MARK G. KUZYK Regent Professor of Physics, Washington State University
I was surprised that Pontzer’s article on human metabolism did not mention the gut microbiota. Each of us lives with a complex gut ecosystem that contains more organisms than there are cells in our body. Recent discoveries have made it clear that the gut microbiota influences many aspects of our physiology, from immune function to mental health, and changes in it caused by widespread use of antibiotics and highly processed foods most likely play a critical role in explaining the epidemic of obesity. The gut microbiota is also the filter through which all our food is processed, making it inseparable from human metabolism. It’s not just “we” who use the calories we consume, making the “calories in, calories out” phrase quoted by Pontzer incomplete.
IRA S. NASH Scarsdale, New York
PONTZER’S ANSWERS: Understanding the significant variability we see between individuals in their daily energy expenditure is the next step in metabolic research. We now have a good idea of how body size, fat percentage, lifestyle and age affect the calories we burn each day, but as readers Kuzyk and Nash point out, there’s a lot of unexplained variation. The extent to which these differences reflect genetics or environment is not currently well understood. Our microbiome may be a crucial piece of the puzzle. However, evidence on that front is currently sparse. Time and more study will tell.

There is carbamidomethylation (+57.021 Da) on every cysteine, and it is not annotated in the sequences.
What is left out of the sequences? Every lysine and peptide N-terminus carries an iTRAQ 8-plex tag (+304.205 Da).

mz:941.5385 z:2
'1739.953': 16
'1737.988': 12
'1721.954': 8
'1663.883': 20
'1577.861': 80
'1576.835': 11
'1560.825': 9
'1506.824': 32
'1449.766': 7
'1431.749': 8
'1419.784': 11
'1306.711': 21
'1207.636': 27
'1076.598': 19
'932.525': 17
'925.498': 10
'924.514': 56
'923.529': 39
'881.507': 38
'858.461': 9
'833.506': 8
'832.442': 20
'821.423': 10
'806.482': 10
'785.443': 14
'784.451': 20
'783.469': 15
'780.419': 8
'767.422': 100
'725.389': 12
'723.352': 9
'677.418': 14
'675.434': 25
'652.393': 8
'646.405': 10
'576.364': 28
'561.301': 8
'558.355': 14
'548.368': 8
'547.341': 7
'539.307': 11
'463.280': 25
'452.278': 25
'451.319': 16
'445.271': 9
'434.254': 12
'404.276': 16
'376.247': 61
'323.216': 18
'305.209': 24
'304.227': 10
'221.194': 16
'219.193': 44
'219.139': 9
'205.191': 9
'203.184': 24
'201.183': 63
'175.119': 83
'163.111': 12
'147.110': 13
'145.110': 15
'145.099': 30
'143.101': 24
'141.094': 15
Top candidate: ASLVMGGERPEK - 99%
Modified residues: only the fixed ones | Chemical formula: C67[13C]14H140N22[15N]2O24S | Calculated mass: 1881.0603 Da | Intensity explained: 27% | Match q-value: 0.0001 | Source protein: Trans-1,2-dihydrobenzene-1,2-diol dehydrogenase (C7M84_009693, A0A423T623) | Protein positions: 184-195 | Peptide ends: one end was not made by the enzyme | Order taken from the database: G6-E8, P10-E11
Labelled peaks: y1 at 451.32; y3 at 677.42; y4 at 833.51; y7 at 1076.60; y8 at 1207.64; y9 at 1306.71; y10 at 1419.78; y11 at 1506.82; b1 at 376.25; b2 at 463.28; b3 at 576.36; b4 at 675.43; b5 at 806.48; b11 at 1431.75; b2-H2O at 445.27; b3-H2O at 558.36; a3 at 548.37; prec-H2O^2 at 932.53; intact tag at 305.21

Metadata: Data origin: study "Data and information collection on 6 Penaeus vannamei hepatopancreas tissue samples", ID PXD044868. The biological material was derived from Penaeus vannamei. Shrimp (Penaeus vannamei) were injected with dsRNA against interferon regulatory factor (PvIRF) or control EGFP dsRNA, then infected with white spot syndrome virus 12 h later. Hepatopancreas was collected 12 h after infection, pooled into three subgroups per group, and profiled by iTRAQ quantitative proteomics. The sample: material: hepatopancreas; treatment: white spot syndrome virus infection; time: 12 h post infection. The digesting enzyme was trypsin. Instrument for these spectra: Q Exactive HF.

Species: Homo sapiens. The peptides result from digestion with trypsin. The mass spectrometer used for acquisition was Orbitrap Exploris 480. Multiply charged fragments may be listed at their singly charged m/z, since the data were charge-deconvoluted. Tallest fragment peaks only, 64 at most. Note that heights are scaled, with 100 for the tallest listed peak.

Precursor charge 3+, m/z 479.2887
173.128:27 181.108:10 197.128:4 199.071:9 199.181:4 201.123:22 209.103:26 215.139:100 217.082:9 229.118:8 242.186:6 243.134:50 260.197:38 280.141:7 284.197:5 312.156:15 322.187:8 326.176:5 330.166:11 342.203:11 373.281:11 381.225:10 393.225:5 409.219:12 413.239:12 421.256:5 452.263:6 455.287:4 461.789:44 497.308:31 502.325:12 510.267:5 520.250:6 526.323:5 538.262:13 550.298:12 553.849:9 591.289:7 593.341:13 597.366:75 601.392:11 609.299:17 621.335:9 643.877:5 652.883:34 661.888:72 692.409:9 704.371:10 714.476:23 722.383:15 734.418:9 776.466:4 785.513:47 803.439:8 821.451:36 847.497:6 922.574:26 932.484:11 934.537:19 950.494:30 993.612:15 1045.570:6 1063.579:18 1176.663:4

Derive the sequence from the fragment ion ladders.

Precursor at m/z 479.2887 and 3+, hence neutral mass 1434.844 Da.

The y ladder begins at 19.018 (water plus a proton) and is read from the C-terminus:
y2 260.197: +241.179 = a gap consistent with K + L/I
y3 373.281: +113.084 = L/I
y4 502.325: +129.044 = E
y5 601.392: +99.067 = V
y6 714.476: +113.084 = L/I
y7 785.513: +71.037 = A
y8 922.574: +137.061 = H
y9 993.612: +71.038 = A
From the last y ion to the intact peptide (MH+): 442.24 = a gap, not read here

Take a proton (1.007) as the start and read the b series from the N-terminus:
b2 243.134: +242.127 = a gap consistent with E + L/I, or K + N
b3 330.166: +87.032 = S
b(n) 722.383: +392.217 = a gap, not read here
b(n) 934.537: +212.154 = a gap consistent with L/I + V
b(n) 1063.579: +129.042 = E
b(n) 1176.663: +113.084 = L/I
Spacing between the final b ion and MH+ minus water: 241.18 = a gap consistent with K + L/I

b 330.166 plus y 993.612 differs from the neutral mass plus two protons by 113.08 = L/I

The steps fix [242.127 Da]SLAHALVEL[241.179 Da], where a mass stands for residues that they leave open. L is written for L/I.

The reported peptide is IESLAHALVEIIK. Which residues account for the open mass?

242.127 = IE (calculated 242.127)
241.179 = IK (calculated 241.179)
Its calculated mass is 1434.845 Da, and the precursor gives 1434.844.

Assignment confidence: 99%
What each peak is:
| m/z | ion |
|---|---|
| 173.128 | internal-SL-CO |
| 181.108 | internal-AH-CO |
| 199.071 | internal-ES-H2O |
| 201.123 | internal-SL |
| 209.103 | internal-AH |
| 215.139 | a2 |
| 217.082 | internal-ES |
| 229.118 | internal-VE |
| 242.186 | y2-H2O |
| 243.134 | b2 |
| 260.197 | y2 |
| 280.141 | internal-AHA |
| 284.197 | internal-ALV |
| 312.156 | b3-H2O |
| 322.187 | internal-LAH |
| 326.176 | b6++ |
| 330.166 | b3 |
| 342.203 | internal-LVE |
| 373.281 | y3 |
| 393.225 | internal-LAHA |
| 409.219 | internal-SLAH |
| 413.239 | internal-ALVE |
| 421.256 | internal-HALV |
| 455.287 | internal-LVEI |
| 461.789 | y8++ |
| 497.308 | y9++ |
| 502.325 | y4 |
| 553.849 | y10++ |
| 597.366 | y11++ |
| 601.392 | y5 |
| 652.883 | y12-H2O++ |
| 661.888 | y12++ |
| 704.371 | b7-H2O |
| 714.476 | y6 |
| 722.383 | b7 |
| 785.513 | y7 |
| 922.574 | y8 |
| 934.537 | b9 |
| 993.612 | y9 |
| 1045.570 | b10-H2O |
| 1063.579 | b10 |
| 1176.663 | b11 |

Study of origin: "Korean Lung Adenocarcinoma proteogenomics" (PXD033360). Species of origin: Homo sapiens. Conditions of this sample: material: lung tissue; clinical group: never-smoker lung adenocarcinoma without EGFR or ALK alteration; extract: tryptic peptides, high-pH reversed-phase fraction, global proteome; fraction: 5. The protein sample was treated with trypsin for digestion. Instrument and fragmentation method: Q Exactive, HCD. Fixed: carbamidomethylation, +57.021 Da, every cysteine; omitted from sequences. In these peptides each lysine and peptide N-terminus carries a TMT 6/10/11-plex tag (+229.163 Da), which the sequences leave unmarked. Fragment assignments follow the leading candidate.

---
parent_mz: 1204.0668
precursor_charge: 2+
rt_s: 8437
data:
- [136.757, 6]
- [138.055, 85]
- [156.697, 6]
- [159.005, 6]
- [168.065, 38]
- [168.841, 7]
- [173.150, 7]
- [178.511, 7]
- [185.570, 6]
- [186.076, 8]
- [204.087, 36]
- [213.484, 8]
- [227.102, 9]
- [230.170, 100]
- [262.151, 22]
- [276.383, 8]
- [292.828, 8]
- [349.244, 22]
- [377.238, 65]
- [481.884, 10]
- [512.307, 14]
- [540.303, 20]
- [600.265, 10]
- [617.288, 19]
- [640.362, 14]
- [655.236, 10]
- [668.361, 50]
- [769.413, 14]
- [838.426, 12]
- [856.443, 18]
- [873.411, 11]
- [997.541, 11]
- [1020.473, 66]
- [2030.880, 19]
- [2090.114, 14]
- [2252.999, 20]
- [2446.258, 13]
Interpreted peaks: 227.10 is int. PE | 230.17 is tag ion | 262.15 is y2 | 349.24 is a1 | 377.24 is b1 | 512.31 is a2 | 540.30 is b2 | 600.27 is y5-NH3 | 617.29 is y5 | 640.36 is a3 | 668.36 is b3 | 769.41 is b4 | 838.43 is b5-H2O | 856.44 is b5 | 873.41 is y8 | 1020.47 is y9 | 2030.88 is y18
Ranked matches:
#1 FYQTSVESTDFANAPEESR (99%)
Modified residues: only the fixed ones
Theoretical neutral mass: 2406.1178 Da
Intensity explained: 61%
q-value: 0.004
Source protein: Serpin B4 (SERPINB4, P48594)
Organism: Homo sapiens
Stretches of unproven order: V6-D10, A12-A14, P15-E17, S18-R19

We don’t usually find that a “fast” or “slow” metabolism (burning more or less energy than we would expect given a person’s height and age) predicts weight gain or obesity. I suspect the metabolic variation we see tells us something about overall body function and health, but those possible connections have yet to be tested.
“The Universe Is Not Locally Real,” by Daniel Garisto, reports on how the Bell test has been used to rule out the existence of hidden variables, unseen factors that could explain quantum mechanical phenomena while preserving local realism. But I still wonder why answering the question of hidden variables has not been declared unsolvable by this technique.